MTA budget includes layoffs, fare hikes, staggering potential deficits

NEW YORK CITY -- The MTA unveiled its final proposed 2020 budget and four-year financial plan Thursday, which includes laying off 2,700 people with administrative jobs and raising fares about 4% twice in the next four years.

The agency faces staggering deficits even with the advent of congestion pricing, and riders are left scratching their heads.

"It never ends, the cycle never ends," one straphanger said. "We never truly know where the money goes."

Commuters have been promised spotless stations, gleaming new subway cars, and a state-of-the-art signal system to move trains faster with fewer delays, all of it paid for with $50 billion in revenue from congestion pricing.

"And I have to say that significant deficits still remain," MTA Chief Financial Officer Robert Foran said.

Foran said the new money is solely for modernizing the system, not for running it.

"We're running the risk of having a system which is pristine, beautiful, new equipment in place and not having any operating money to maintain it," Transit Workers Union International President John Samuelsen said.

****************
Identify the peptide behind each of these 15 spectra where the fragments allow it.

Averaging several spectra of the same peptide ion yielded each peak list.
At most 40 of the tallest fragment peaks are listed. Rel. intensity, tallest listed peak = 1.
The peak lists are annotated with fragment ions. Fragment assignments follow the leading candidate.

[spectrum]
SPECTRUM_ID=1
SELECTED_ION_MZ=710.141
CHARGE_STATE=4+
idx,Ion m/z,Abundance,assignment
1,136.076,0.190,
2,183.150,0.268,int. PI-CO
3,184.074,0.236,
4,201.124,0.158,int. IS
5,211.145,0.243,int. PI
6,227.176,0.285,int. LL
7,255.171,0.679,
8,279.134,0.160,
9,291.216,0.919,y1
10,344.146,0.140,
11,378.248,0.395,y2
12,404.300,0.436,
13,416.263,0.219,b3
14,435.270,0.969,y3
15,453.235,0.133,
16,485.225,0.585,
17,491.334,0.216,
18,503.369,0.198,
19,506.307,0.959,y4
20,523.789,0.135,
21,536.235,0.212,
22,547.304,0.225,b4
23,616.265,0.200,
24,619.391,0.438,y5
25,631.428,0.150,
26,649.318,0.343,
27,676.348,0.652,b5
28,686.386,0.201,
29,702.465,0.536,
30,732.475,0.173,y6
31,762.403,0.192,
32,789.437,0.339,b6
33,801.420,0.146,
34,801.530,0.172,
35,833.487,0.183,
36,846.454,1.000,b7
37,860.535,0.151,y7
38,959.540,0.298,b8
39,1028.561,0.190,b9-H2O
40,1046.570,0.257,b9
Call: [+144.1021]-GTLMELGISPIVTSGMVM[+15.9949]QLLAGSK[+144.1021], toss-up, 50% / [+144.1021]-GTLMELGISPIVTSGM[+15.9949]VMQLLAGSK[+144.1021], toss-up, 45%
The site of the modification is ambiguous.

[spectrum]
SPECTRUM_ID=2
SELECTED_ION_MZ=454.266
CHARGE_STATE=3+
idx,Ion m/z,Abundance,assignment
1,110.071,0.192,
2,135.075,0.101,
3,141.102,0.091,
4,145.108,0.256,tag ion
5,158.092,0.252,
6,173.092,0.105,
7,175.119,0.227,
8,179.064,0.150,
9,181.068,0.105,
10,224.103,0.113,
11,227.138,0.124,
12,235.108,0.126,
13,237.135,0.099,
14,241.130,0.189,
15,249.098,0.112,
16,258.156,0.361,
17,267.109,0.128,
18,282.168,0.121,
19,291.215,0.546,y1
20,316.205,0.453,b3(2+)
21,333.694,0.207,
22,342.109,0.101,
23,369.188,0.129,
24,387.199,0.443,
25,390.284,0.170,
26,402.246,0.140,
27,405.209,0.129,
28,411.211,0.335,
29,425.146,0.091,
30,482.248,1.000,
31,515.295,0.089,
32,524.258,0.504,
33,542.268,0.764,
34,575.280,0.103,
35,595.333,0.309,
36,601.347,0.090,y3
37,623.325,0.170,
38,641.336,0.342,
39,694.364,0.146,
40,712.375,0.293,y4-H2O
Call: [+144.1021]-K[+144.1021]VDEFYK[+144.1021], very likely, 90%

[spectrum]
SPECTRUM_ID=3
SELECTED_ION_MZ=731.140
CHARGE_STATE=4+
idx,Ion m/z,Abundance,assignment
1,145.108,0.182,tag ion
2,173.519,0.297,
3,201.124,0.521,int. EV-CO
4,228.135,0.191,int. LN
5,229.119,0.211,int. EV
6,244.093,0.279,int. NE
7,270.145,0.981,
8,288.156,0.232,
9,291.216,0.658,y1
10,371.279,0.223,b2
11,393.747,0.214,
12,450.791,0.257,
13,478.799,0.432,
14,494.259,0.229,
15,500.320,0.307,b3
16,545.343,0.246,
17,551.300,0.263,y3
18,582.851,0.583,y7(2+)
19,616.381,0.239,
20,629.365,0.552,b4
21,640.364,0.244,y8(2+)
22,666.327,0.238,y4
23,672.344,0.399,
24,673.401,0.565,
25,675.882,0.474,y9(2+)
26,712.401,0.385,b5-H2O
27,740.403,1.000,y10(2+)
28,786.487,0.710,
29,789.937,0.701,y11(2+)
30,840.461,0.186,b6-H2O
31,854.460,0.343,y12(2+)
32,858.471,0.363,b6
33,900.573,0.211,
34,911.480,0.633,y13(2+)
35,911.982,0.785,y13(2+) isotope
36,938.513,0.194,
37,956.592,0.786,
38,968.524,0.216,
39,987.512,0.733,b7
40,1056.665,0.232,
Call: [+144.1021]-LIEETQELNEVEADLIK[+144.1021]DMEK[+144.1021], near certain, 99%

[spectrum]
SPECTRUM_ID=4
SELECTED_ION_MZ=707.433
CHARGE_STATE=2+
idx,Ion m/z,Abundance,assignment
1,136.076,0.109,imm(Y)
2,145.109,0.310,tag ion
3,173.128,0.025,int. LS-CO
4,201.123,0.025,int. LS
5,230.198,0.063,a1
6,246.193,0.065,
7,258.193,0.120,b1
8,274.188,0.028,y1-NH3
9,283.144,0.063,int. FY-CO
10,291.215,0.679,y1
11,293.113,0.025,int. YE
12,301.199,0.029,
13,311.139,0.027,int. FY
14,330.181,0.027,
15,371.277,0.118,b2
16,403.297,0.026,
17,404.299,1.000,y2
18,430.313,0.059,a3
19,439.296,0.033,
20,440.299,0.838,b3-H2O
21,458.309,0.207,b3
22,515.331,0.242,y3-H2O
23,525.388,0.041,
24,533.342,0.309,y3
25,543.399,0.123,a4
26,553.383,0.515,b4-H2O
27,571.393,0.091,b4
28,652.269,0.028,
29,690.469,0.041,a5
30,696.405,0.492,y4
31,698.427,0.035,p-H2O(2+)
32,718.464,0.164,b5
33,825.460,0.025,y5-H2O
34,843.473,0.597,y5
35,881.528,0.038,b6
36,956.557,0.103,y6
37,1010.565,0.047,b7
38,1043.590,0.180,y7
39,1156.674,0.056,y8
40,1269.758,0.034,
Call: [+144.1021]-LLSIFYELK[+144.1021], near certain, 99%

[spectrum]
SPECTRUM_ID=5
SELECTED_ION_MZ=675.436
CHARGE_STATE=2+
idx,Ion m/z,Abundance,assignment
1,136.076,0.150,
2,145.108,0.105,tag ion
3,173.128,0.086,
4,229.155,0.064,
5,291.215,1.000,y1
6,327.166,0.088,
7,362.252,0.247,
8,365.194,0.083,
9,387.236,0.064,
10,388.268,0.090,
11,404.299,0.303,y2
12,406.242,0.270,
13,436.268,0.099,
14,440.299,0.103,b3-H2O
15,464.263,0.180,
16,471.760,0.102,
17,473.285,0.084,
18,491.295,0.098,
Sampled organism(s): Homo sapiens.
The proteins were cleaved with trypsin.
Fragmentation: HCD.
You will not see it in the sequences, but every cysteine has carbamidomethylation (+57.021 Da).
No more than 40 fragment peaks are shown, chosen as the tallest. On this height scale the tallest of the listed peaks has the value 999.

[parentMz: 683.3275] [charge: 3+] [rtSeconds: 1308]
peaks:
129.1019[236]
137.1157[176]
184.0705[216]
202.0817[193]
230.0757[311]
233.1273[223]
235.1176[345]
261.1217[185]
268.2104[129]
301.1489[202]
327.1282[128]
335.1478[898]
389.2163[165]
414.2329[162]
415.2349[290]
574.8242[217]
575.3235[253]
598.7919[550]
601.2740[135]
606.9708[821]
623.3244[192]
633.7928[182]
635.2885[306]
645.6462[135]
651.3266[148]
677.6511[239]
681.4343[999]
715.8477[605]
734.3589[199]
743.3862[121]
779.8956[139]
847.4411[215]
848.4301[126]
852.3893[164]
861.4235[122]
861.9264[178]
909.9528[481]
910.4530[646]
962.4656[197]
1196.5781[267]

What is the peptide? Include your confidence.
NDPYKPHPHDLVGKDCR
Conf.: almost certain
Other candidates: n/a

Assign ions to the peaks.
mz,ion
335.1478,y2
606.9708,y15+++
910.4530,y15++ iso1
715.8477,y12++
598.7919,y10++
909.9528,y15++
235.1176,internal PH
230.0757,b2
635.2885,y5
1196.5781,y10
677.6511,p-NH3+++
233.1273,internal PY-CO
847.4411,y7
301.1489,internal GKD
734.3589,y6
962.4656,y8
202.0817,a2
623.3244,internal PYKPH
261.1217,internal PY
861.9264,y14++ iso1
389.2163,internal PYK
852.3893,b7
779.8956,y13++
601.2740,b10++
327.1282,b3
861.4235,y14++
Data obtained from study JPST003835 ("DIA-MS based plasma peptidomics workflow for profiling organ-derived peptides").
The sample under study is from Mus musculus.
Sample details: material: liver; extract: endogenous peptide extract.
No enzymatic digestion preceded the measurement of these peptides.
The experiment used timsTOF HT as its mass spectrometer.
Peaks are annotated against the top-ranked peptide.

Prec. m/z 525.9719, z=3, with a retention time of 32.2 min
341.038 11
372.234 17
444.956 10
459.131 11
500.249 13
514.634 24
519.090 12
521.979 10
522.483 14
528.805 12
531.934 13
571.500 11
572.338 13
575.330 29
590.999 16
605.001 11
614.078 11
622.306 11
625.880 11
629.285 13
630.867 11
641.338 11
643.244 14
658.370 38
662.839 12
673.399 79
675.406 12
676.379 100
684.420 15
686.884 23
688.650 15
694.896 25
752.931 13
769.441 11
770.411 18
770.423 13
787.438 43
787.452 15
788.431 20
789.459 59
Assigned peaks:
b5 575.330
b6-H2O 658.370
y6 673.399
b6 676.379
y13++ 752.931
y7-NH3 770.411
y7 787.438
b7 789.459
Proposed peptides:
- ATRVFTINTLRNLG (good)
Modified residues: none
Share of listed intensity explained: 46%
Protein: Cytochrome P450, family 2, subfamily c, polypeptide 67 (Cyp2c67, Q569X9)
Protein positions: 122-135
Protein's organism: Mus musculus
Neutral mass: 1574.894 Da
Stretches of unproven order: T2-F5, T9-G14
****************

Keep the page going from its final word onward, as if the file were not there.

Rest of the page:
The agency is proposing a "Transformation Plan," a series of proposals to help make up the difference. And it includes 4% increases in fares and tolls in 2021 and 2023 and the elimination of 2,700 jobs, mostly administrative positions, and mostly through attrition.

They are changes implemented by Anthony McCord, the agency's new "transformation officer."

"The transformation plan implementation is critical," Foran said. "Otherwise we're going to have unmanageable deficits in the future."

Longtime MTA board member Andrew Albert said time will tell how it plays out.

"There's unknowns in the picture, quite a few unknowns," he said. "And we'll just have to see how they turn out."

Albert says he's optimistic, but he admits that all of the dominoes have to fall the right way -- which almost never happens at the MTA.

Officials say the implementation of the Transformation Plan, the agency's first reorganization in half a century, is projected to deliver $1.6 billion in savings over the course of the financial plan -- including $253 million in higher fare revenue than previously projected due to increased ridership across the system.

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